3. locale definition file describing the specification of the locale categories

The definition files must be translated into binary data to be useto be used by the standard libraries of the programming languages (that conforms to POSIX interface, such as C, Ada and Fortran). The utility program for this purpose is called localedef.

You can see an example of POSIX locale definition from a Thai locale definition. It is known to be applicable to GNU libc 2.1.1 or later.

POSIX Commands

locale    - get current locale information
              -a   write names of available locales
              -m   write names of available charmaps
              -c   write names of selected categories
              -k   write names of selected keywords

localedef - generate and install locale definition data
              -f FILE  symbolic character names defined in FILE
              -i FILE  source definitions in FILE
              -u FILE  FILE contains mapping from symbolic names to UCS4
                       (ISO/IEC 10646 elements)

1.2 ISO/IEC 14652 - Specifications for Cultural Conventions

ISO/IEC 14652 is an extension from POSIX locale. In addition to the more details in each of the six categories, it adds six more categories :

  1. LC_PAPER - paper size
  2. LC_NAME - personal name format
  3. LC_ADDRESS - address codes and format
  4. LC_TELEPHONE - telephone number
  5. LC_MEASUREMENT - measurement units
  6. LC_VERSIONS - locale version

All locale information can be retrieved with the nl_langinfo() function.

1.3 ISO C++ Locale Interface

ISO C++ <locale> standard library is another extensible internationalization framework. In ISO C++, locale is closely tied to iostream. A locale contains a set of facet's, which is customizable by means of class derivation. The system locale categories, however, are created as the default facets by the standard library.

Setting Locale for iostream

To set a locale to an iostream object, you use the ios_base::imbue() member function :

    #include <iostream>
    #include <locale>

    void f()
        std::locale  loc("");             // create a locale object according
                                          //   to LANG or LC_ALL environment
        cin.imbue(loc);                   // let cin use loc
        // ...
        cin.imbue(std::locale::global()); // reset cin to use the default locale

Locale and Facet

The key to understanding C++ locale is the facet. A facet is an interface to a service provided by a locale object. For example, num_put<> is a facet for formatting numeric value (according to LC_NUMERIC), collate<> facet provides string ordering (according to LC_COLLATE). A locale object indeed contains a vector of locale::facet objects.

Using Facets

use_facet<> ...


Creating a New Facet


2 Thai POSIX Locale Definition

2.1 Charmap

The primary standard for Thai information interchange is TIS 620-2533 (1990 A.D.). Most international standards regarding Thai character codes are based on this national standard. This includes ISO-IR-166, an international register of coded character set to be used with escape sequences. For more information, please see Mr. Trin Tantsetthi's An Annotated Reference to the Thai implementations.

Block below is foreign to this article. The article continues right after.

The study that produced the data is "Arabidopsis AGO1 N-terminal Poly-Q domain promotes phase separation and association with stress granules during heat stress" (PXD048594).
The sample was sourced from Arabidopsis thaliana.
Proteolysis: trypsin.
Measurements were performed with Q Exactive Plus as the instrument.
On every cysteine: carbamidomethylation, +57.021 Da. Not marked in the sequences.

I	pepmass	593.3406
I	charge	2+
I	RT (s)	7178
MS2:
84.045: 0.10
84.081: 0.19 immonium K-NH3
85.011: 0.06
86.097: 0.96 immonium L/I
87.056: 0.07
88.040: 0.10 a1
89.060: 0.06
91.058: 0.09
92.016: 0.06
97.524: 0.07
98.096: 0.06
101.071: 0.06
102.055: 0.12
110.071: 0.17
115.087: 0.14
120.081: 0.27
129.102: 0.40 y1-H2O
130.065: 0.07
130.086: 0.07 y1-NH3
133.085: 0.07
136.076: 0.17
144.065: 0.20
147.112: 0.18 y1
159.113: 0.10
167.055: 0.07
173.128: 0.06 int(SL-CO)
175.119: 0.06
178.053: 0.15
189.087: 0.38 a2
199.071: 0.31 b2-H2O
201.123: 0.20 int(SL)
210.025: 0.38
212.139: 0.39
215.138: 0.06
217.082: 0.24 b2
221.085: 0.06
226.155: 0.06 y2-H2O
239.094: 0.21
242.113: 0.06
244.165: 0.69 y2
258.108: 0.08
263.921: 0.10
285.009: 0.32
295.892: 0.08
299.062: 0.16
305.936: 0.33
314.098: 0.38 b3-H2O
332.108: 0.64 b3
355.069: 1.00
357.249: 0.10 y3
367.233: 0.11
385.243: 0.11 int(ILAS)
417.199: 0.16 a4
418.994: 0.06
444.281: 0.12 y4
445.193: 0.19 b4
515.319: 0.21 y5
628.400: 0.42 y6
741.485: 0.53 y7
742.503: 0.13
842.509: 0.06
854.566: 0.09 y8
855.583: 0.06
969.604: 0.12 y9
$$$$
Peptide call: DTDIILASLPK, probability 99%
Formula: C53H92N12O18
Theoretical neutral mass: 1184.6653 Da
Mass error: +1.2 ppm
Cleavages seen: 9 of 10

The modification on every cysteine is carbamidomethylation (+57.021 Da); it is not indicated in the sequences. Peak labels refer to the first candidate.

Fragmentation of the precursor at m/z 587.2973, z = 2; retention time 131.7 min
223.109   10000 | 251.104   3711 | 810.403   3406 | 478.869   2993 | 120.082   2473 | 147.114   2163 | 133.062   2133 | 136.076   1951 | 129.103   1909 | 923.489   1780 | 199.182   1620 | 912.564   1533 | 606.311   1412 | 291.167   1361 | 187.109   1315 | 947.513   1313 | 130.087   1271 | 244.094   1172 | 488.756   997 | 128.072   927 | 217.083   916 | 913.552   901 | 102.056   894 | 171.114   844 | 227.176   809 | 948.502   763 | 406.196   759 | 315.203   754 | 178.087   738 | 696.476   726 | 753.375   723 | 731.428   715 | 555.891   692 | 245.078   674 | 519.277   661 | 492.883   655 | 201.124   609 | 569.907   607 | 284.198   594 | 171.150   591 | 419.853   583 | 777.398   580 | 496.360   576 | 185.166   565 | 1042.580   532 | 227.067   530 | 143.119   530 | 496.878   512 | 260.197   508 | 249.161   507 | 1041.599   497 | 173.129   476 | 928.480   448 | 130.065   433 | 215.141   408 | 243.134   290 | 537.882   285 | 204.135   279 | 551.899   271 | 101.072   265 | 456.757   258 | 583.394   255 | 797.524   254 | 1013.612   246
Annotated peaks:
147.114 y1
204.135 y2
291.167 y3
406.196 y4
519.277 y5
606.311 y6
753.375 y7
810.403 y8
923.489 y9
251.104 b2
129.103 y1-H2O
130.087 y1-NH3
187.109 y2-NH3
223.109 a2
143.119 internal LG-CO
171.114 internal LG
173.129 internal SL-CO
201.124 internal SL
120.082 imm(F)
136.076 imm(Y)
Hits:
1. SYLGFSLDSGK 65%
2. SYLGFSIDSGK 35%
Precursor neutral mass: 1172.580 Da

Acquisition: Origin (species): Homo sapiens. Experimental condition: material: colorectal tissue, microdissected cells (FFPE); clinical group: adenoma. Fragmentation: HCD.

In TIS 620-2533 code table, the lower half (0x00-0x7F) is duplicated from ISO 646, namely ASCII 7-bit code. The upper half (0x80-0xFF) is defined in conformance to ISO/IEC 2022. No character codes are defined in the CR area (0x80-0x9F). Thai character code then begins at 0xA1 (= the first Thai consonant Ko Kai).

2.2 Repertoiremap

Thai characters are assigned codes in the range U+0E00 to U+0E5F in Unicode and ISO/IEC 10646-1. The code table is equivalent to the range 0xA0-0xFF in TIS 620-2533.


Thai character set is composed of Thai consonants, Thai vowel, Thai diactritics, Thai tone marks, Thai punctuations, and Thai digits. There is no case for Thai alphabets. Therefore, the subcategories regarding cases are the same as those of POSIX. This is also true for hexadecimal digits, space characters and control characters.

upper same as POSIX
lower same as POSIX
alpha Roman upper/lower cases + Thai consonants + Thai vowels + LAKKHANGYAO + MAITAIKHU + Thai tone marks + THANTHAKHAT
digit Arabic digits 0-9
xdigit same as POSIX
space same as POSIX
cntrl same as POSIX
graph upper + lower + alpha + digit + xdigit + punct + PAIYANNOI + BAHT + MAIYAMOK + FONGMAN + ANGKHANKHU + KHOMUT + PINTHU + NIKHAHIT + YAMAKKAN
print 0x20 + upper + lower + alpha + digit + xdigit + punct + PAIYANNOI + BAHT + MAIYAMOK + FONGMAN + ANGKHANKHU + KHOMUT + PINTHU + NIKHAHIT + YAMAKKAN
blank same as POSIX
toupper same as POSIX
tolower same as POSIX


Thai string collation principle can be found in the Royal Institute Dictionary 2525 B.E. Edition (1982 A.D.), the official standard dictionary for Thai language. And TIS 620-2533 has been defined for easy sorting according to this principle. The principles are:

  1. Words are ordered alphabetically, not phonetically. (Consonants order is reflected by the range of 0xA1-0xCE in TIS 620-2533, or U+0E00-U+0E2E in ISO/IEC 10646-1.)
  2. Vowels are also ordered by written forms, not by sounds. (Vowels order is reflected by the range of 0xD0-0xD9, 0xE0-0xE4 in TIS 620-2533, or U+0E30-U+0E39, U+0E40-U+0E44 in ISO/IEC 10646-1.)
  3. Consonants always precede vowels. String comparison is performed from left to right, considering initial consonants before vowels in the same syllable.
  4. Tones and diacritics are normally ignored, unless all other parts are equal (in which case the order is reblected by the range of 0xE7-0xEB in TIS 620-2533, or U+0E47-U+0E4B in ISO/IEC 10646-1.)

The ordering in this locale definition is based on this principle, plus some additional issues which are not defined in the dictionary. According to the Royal Institute dictionary principle, there are two basic problems to solve:

  1. Leading vowels, which are written before consonants, must be considered after the initial consonant. Thus, the rearrangement is needed before actual comparison. This is accomplished by means of collating elements formation. Every possible pair of leading vowel and consonant is defined as a collating-element, whose weight equals to that of the rearranged substring.
  2. Diacritics and tone marks must be ignored in the first pass, and be considered at later pass if the first pass yields equality. This is accomplished by the multiple levels of weights as defined by the LC_COLLATE specification. Weights are designed so that diacritics and tone marks are ignored in the first level, and weigh more than all consonants and vowels in the second level.